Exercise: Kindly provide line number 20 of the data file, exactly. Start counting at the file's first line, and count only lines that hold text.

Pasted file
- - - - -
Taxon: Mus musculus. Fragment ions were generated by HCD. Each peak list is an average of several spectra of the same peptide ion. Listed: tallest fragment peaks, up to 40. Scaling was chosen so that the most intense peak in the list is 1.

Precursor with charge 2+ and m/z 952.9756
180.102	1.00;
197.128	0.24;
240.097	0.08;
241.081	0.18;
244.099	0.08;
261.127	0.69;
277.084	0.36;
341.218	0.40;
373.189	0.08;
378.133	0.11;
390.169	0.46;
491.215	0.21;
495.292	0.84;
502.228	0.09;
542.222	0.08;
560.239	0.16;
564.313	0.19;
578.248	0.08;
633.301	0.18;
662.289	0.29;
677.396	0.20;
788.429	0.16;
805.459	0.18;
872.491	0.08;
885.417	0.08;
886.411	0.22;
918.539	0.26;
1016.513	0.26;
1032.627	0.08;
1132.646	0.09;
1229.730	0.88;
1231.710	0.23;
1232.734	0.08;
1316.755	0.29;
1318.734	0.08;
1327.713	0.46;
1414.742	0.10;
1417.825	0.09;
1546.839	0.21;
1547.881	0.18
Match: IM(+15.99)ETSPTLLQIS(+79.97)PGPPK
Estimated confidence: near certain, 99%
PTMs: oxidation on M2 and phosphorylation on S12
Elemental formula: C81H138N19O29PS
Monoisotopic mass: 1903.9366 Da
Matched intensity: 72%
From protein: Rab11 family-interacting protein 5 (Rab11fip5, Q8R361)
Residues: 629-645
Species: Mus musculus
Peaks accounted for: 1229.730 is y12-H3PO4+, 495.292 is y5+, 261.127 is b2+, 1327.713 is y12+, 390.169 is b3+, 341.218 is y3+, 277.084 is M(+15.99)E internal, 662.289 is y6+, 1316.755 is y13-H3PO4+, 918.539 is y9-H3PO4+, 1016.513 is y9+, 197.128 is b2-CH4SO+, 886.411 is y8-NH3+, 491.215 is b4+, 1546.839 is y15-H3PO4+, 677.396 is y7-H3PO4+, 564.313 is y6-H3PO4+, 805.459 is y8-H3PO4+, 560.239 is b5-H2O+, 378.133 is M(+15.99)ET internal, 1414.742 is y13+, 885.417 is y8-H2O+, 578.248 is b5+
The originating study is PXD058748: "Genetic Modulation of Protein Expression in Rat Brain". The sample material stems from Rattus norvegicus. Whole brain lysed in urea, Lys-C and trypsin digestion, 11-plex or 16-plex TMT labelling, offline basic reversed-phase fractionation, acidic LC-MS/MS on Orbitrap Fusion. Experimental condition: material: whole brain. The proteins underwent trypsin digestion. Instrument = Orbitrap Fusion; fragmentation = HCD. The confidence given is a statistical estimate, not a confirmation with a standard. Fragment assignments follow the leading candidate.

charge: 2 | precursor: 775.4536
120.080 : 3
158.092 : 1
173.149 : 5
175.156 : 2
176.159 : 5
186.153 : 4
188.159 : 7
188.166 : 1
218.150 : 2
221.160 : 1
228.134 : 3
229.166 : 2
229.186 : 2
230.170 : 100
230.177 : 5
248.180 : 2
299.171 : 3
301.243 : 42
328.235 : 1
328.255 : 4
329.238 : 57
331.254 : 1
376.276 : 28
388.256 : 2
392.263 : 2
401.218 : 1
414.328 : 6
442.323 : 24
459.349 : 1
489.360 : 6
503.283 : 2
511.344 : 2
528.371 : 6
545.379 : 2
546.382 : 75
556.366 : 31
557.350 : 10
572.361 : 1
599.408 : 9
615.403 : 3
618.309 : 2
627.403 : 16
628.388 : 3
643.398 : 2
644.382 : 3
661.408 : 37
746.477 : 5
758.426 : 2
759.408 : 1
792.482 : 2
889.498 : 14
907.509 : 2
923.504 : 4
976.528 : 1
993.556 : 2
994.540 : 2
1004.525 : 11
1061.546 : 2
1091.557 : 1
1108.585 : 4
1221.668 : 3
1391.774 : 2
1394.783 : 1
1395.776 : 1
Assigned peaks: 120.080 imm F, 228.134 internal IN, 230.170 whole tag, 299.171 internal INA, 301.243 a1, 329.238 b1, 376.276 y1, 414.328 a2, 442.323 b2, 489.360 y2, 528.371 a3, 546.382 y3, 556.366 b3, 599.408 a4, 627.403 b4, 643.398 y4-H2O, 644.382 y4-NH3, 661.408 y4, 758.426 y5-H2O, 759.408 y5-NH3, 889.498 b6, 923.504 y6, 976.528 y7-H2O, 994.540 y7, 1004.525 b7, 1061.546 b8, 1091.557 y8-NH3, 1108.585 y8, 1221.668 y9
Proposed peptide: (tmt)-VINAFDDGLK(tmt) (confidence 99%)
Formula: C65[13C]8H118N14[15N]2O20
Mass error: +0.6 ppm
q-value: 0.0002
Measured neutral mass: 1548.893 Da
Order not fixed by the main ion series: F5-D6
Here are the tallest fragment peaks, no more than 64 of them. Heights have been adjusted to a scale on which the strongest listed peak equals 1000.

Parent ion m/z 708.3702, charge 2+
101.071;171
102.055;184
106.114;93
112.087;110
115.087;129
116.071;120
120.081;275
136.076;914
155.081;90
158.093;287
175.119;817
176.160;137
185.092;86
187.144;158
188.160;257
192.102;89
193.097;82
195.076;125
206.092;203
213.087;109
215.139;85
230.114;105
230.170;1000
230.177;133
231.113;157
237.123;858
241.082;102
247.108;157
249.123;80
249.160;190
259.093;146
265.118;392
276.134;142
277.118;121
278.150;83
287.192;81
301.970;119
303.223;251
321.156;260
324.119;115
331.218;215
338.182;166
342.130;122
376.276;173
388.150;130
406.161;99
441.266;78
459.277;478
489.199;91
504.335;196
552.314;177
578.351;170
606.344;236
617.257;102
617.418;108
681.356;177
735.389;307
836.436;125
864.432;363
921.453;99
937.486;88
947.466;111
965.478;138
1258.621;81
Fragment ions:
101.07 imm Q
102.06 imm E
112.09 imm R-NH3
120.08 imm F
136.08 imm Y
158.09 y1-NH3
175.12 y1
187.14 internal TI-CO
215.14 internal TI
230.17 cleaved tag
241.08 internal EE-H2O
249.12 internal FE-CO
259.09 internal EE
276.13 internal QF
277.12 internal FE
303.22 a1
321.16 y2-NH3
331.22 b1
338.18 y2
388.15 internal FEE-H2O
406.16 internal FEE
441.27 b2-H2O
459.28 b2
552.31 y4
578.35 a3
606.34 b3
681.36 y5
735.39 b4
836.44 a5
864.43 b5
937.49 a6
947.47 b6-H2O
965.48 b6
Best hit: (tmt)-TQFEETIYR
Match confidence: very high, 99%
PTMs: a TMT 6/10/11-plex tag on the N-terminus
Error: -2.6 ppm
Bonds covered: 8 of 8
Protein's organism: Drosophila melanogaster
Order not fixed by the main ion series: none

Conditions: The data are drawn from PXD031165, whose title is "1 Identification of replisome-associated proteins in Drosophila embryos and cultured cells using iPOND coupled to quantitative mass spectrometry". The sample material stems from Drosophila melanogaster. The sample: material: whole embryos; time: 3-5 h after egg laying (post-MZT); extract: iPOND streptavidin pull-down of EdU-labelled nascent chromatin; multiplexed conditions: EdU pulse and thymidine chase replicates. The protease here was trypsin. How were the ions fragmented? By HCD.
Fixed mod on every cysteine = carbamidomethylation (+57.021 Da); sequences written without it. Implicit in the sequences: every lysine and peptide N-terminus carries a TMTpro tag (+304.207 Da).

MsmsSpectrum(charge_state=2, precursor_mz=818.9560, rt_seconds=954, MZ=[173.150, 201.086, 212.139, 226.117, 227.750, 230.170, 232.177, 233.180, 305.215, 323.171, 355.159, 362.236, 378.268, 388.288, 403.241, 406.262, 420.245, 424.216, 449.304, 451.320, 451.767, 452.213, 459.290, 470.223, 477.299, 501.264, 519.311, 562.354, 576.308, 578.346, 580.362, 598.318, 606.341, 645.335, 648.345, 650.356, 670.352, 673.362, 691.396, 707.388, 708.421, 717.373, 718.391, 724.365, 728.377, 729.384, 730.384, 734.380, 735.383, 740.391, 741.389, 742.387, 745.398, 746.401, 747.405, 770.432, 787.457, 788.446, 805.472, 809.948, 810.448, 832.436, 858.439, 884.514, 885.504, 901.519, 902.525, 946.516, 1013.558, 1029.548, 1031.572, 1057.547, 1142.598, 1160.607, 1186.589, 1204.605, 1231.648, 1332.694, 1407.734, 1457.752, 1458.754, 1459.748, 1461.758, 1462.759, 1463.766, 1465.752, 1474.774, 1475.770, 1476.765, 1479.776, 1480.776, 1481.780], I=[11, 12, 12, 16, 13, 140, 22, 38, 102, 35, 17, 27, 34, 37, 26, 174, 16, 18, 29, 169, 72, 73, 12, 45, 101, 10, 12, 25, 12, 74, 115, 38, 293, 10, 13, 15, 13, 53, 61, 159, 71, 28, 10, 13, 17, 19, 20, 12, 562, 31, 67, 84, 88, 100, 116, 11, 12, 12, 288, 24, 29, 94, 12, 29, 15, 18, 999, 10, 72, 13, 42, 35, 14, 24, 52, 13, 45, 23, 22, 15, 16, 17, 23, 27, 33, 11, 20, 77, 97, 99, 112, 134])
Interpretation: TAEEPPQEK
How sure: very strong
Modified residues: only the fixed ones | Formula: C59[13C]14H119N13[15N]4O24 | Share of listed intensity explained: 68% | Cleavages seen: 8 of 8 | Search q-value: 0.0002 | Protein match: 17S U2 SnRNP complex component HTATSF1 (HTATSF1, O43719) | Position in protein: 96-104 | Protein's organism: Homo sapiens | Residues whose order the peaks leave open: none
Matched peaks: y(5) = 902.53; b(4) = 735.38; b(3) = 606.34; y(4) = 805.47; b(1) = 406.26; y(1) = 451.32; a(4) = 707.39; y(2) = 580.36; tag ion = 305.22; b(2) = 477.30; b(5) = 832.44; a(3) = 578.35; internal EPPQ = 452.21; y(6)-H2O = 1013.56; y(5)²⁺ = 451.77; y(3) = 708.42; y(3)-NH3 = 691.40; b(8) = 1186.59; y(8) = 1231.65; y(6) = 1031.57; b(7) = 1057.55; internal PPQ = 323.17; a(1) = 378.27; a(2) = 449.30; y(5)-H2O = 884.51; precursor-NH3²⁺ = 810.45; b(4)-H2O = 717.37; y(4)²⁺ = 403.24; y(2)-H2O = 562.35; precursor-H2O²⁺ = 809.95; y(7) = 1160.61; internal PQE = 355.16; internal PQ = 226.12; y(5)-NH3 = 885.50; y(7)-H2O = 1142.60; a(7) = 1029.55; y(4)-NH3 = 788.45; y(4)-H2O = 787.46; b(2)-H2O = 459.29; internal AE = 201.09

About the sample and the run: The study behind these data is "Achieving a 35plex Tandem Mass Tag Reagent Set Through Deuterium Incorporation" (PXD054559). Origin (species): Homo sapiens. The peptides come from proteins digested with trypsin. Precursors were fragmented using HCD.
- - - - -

578.248	0.08;